A relentless rivalry

            On the road to power Muḥammad ibn Salmān had an impressive, but the very troubled route, which so far seems to successful. First, he sidelined the first Crown Prince, Muqrin after King Salmān took the throne in 2015. Thus he became the Deputy Crown Prince, and Minister of Defence. To show the power he started the war on Yemen, which was a major failure, but he managed to turn it into his success nonetheless, as he silenced critics in a major anti-corruption purge, and got rid of all his rivals. As a reward, he became the Crown Prince in 2017 sidelining his much more capable predecessor Muḥammad ibn Nāyif. With a practical coup he took over the state and for the first time since the ‘90s, there was no Deputy Crown Prince appointed. Making Muḥammad ibn Salmān the only possible successor to his father.

            This rapid progress and the purges caused resistance and a number of assassination and coup attempts were rumored during the years. Most famous of them is the still-mysterious death of King Salmān’s personal bodyguard Major-General ‘Abd al-‘Azīz al-Faġam in September 2019, who allegedly tried to kill the Crown Prince in a palace coup and was killed by American mercenary bodyguards. Since then the purges did not stop and in March 2020 the leading princes Muḥammad ibn Nāyif and Aḥmad ibn ‘Abd al-‘Azīz were arrested and put to house arrest. Saudi authorities lightly denied the reports at that time, but the two senior princes were never seen in public after that and many sources have confirmed since then that they indeed have been arrested.

            Also this week it was reported that the two princes, the two main rivals for the Crown Prince have been moved to a secluded location in the desert and might get executed if Muḥammad ibn Salmān orders it. Given that many such incidents have happened before that is probable. This way the Crown Prince could secure himself from a coup attempt by removing the most likely candidates for his replacement. And if feels himself threatened by the Biden administration, to which there are already indications, he will no doubt take drastic measures not to let any possible substitute alive for an American supported change. The ruthless nature of Muḥammad ibn Salmān even paralyzed the army fighting in Yemen, when in September he replaced and arrested Commander of the Yemeni operations General Fahd ibn Turkī and his son. And the reason was that Fahd ibn Turkī, another capable Saudi prince was critical about the way Muḥammad ibn Salmān handled the Yemeni matter and the Emirati steps there.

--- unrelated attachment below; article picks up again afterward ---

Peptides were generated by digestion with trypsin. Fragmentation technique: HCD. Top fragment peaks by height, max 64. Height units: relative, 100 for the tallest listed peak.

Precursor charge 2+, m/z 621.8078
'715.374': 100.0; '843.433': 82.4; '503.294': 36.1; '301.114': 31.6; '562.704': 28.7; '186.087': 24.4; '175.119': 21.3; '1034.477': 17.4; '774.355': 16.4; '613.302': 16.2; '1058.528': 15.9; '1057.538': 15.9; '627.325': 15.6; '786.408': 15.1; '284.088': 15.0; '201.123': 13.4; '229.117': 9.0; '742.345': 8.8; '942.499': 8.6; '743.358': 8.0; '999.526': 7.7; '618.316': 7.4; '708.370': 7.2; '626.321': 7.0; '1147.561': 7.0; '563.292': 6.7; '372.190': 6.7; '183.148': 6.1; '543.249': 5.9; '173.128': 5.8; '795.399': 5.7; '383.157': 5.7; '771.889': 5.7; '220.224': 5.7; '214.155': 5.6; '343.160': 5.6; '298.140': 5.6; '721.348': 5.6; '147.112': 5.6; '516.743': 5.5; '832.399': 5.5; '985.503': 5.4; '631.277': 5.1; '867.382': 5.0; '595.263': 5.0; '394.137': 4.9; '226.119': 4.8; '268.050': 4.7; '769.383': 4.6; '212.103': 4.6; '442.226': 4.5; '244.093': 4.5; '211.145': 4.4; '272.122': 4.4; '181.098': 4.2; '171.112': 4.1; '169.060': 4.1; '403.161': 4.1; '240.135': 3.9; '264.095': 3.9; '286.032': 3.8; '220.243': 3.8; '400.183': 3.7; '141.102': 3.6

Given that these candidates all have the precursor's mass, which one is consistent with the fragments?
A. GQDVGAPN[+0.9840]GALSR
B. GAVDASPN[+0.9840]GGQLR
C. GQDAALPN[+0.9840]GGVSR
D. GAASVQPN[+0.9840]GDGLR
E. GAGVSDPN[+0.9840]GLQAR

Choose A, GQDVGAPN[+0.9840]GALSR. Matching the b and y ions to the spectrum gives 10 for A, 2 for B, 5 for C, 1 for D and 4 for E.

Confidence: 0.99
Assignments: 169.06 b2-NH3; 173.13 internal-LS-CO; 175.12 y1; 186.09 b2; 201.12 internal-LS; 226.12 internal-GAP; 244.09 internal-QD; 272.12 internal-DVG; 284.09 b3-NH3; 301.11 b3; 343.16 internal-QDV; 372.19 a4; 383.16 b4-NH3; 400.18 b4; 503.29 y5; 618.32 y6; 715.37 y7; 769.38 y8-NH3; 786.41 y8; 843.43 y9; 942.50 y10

It is hard to know how far the Crown Prince would go to secure his post, but the desperation shows, as the two events, the recent deportation of the two main rivals and the meeting with Netanyahu came at the same time. As he alienates even more leading members in the Saudi royal family and in the army he needs to show strength, as his first major project, the war on Yemen closes on to total failure.


The Yemeni nightmare

            We discussed it many times that when in 2015 the war in Yemen started as a personal quest for Ibn Salmān to show strength he rallied a number of Arab states and dreamed of taking over Yemen in weeks. As this did not happen and the first setbacks showed such allies as Morocco, Jordan and Egypt left the scene. Then the crisis with major Gulf ally Qatar erupted and Riyadh practically stayed alone with the Emirates. They could only count on the Emirati support, some locally recruited allies of the puppet government of President Hādī endorsed by Riyadh and some Sudanese troops. By late 2018 the deadlock was clear and the Emirates started to depart from the main project starting to support the Southern Transitional Council aiming to carve out a separate state in the south of Yemen. With this, the Saudis practically stayed alone and in September 2019 the first catastrophe came, as the al-Ḥūtī government in Sana’a managed to hit back to the Aramco facilities deep within the kingdom.

            The shock was absolute and even though Riyadh blamed Iran for giving aid to the Yemenis, it could never prove such claims and the situation on the ground was becoming very desperate. In March 2020 the province of al-Ğawf fell to the forces of Sana’a, thus the main line of support for the Saudi forces within Yemen has been cut. Sana’a at that time openly claimed that the next target is Ma’rib, which at that time still seemed like a distant possibility. Yet last week the biggest Saudi base around the city, the Mās Base fell to the Yemeni forces and Ma’rib came to the brink of liberation. The Saudi forces started to retreat in panic and by now the city’s fall is only a matter of time. When that happens the government in Sana’a practically will have liberated all that was once North Yemen and firmly secures itself all along the border with Saudi Arabia. Meaning it can finally bring the war onto Saudi soil if the war does not stop.